Location Les Drus, Chamonix, France
Climber Alex Honnold
Photo Jon Griffith
It’s often reported that Alex Honnold, the climber pictured here – free-soloing thousands of feet up Chamonix’s American Direct route – has a very limited amygdala response. In layman’s terms (as evidenced by MRI) his brain doesn’t feel fear like it probably should.
If you’ve seen his Oscar-winning documentary Free Solo, about the extraordinary first ascent of El Capitan without ropes, this will come as no surprise. But the more I watched Making The Soloist (the behind-the-scenes view of Jon Griffith’s quest to make a VR film of Alex, that the image shown here is taken from) the more I started to think: maybe he’s not the only one with some grey-matter wiring issues…
Because if soloing these monsters wasn’t difficult enough, just wait until you see the kit required for a virtual reality production. The 3D filming unit is a beast (an eight-camera-in-one football-sized 5.5kg lump), then you’ve got to attach that to a tripod (that juts out from the rock at right angles) to try and stabilise the picture as high alpine winds and multiple rigging ropes swirl around you; and we’ve not even touched upon essentials like composition, locations and just keeping up with Alex who climbs rapidly to most effectively use his strength.
Watching the first of three behind-the-scenes episodes, when Jon is trying out his gear, dangling off yet another ferocious face, struggling to simply attach the bulky camera to his Manfrotto mount with its trio of long legs dangling, you really do worry for him, the kit and, well, anyone standing far, far below. In short, bloody hell it looks complex, frightening and… risky.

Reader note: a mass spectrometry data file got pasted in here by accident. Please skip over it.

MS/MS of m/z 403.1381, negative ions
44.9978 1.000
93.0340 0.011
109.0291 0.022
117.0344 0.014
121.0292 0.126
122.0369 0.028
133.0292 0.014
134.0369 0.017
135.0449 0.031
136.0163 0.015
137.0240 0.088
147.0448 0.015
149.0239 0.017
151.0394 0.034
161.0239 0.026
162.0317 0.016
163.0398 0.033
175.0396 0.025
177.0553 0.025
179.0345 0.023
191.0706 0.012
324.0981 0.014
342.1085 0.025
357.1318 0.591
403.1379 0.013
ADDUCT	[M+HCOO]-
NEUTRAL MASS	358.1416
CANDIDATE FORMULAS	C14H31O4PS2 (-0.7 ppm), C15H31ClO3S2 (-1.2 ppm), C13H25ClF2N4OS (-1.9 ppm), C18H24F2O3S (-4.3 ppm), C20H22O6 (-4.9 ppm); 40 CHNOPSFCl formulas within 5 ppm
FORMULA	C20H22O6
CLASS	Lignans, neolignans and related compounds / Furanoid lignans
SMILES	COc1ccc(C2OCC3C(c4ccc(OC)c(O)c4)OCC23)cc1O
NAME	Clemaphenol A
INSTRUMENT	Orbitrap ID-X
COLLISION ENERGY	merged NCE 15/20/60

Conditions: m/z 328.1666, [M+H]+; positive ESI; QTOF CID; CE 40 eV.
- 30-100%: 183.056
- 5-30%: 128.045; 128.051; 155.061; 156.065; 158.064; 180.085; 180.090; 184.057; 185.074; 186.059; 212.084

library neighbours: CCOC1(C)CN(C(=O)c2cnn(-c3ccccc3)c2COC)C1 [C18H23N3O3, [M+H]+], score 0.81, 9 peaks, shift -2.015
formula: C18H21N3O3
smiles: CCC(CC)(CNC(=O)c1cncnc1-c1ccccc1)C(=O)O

Jon laughs heartily when I mention this and ask the obvious. Surely there must have been a point in the project when he wished he could go back in time, and most definitely not come up with the idea?
“Honestly there was no time – God no – I’d be so bored if it was not as difficult,” says the director who also made Everest VR (in 2019), and clearly loves a challenge. “This one was insanely complicated, even thinking about how we’d get the camera in position for Alex was a couple of years in the planning. But take away the VR aspect and normal productions are just so much easier, and for me, well, like I say, maybe even a little boring.”
As to how he and all involved sought to manage the very obvious safety issues (how can you ever make a free solo attempt entirely ‘safe’, even without all the extra aspects needed for a production shooting across Europe and America?) he takes a long pause before answering.
“Let’s just say it can feel very real,” says the filmer. “And it’s not Hollywood, so there are not 30 guys planning and assessing. You just have to rely on your experience and trust people in their roles when doing things like Petit Drus: the 3,733m needle-shaped rock pictured here.
“But the plus is that small teams are quicker. However you work it, more people equals slower, so having just Alex, me, Renan (Ozturk, an award-winning filmmaker and photojournalist, and expedition climber), one other guide/rigger, and one other athlete like Nicolas Hojac, who features heavily, due to Alex’s speciality being rock climbing rather than alpinism, we were able to move more quickly and ultimately get more filming done, which is what you’re there for after all.
As to the emotions this particular shot (captured via drone with Hassleblad L1D-20c camera) evoke, Jon’s honest enough to bat away queries on pride, relief, you name it… “I have nothing for you,” he says. “I’m out. I could not tell you how many days, months, years I’ve spent on the project and while I love it, spend enough time doing anything and is does leave you a little numb.”
A feeling most likely shared by Alex after the gruelling Chamonix mission. “Possibly the most messed up film day I’ve ever done,” says the athlete into camera after not only climbing but also descending American Direct in one fluid, incredible session.
“It’s a massive route, bigger than El Cap that everyone knows Alex for,” says Jon. “Then you’ve got the altitude, the loose rock, the bad weather we had (see the VR film or Renan’s Red Bull behind-the-scenes-episodes for lashings of snow despite it being summer). “Most people take two days to do it,” says Jon, “but Alex is a notch above. To climb it without ropes, then down solo, which is even harder, was very impressive.”
“Magnifique,” says Alex into camera when it’s all done. Hard to disagree.
Making the Soloist is out now. Watch it here on Red Bull.
Alex Honnold: The Soloist VR is available on Meta’s line of Quest VR headsets.